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A Few Additions and Subtractions for a Much Healthier Diet
Itâ€™s always a good idea to eat well. Healthy eating is particularly important during and after breast cancer treatment. Maintaining a healthy, balanced diet can help reduce your fatigue, increase your energy level and help you lose the weight you may have gained during treatments. If you get into healthy eating habits now, you can also protect your body from other illnesses like diabetes and heart disease in the future.
Maintaining a healthy, balanced diet can help reduce your fatigue, increase your energy level and help you lose the weight you may have gained during treatments.
Remember: thereâ€™s no scientifically proven food or diet that can cure or prevent cancer. However, there are foods that promote overall health and others that should be minimized or eliminated from your diet.
Itâ€™s easy to eat healthier: All you have to know is which foods to eat more of and which to avoid. This list will start you off in the right direction.
Fruits and Vegetables
If you only want to make one easy change in your diet, it should be this: Eat more fruits and vegetables. Some experts recommend as many as 10 daily servings of fruits and vegetables for cancer patients. Why?
Another very simple way to improve your diet is to drink lots of waterâ€”aim for about 8 cups a day. Why?
High-Fiber Foods (whole grains, cereals, beans, fruits and vegetables)
Eating more fiber from whole foods is a good idea not because it cures cancer, but because it helps digestion and can help decrease your risk for heart disease.
There is no scientific proof that a vegetarian diet helps to prevent or cure cancer. So you donâ€™t have to eliminate meat from your diet. Still, itâ€™s a good idea to eat less of it because meat has a lot of saturated fat that can increase your risk for heart disease. Eat more chicken and fish and less beef and pork.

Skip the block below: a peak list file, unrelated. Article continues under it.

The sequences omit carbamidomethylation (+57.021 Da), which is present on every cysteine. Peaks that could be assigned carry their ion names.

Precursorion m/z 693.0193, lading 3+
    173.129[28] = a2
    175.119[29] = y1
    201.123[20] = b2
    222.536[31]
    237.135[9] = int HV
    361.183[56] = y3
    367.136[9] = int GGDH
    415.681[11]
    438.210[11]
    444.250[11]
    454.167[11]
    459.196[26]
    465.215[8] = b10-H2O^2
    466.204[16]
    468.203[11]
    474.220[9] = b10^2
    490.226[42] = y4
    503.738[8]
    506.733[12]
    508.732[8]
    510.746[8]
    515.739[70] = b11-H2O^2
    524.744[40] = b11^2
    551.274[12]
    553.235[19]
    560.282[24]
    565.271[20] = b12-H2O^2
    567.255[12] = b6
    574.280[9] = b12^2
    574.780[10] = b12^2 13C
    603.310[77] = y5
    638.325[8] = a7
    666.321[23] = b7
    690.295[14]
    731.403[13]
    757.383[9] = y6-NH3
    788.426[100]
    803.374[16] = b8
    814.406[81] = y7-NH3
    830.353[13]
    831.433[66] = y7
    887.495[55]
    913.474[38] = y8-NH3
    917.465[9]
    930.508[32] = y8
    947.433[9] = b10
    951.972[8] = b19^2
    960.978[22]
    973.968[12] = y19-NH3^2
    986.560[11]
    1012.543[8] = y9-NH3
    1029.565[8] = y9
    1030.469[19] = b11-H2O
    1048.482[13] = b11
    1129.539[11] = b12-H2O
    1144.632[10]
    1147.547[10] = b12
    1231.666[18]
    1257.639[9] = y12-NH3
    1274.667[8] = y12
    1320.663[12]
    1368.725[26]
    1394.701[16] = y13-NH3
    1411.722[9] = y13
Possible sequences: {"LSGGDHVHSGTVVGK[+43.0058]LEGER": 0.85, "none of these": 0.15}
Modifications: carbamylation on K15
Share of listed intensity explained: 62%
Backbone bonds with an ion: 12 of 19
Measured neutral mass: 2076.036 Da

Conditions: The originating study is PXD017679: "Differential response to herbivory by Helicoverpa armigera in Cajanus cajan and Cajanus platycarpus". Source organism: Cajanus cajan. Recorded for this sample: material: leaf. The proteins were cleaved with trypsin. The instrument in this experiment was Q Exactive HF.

Saturated Fat (found in whole milk products, oils and meat)
Eating less saturated fat may not prevent the recurrence of cancer (thereâ€™s no proof that it does) but it can reduce your risk of heart disease. During cancer treatments, you may actually want to eat more whole milk products to increase your calorie intake, but you should return to a low-fat diet once the treatments are over.
There are no proven benefits to cancer patients from alcohol and there is some evidence that it may increase the risk for breast cancer. Try to drink as little of it as possible.
Refined Sugar (white or brown)
Refined sugar is the kind thatâ€™s added to almost all processed foods. It hasnâ€™t been shown to affect cancer in any way but it has almost no nutritional value and can make you feel tired by causing quick changes in your blood sugar level. If you eat a lot of sugar youâ€™ll feel less hungry for healthy foods, so try to minimize it in your diet.
References and Resources
Much of the information for this article was found in â€śNutrition During and After Cancer Treatment: A Guide for Informed Choices by Cancer Survivors,â€ť as presented on the American Cancer Societyâ€™s Web site. For a full text of the article, visit www.cancer.org
Another excellent resource for information on diet and nutrition is the Mayo Clinicâ€™s Food and Nutrition Center at www.mayoclinic.com.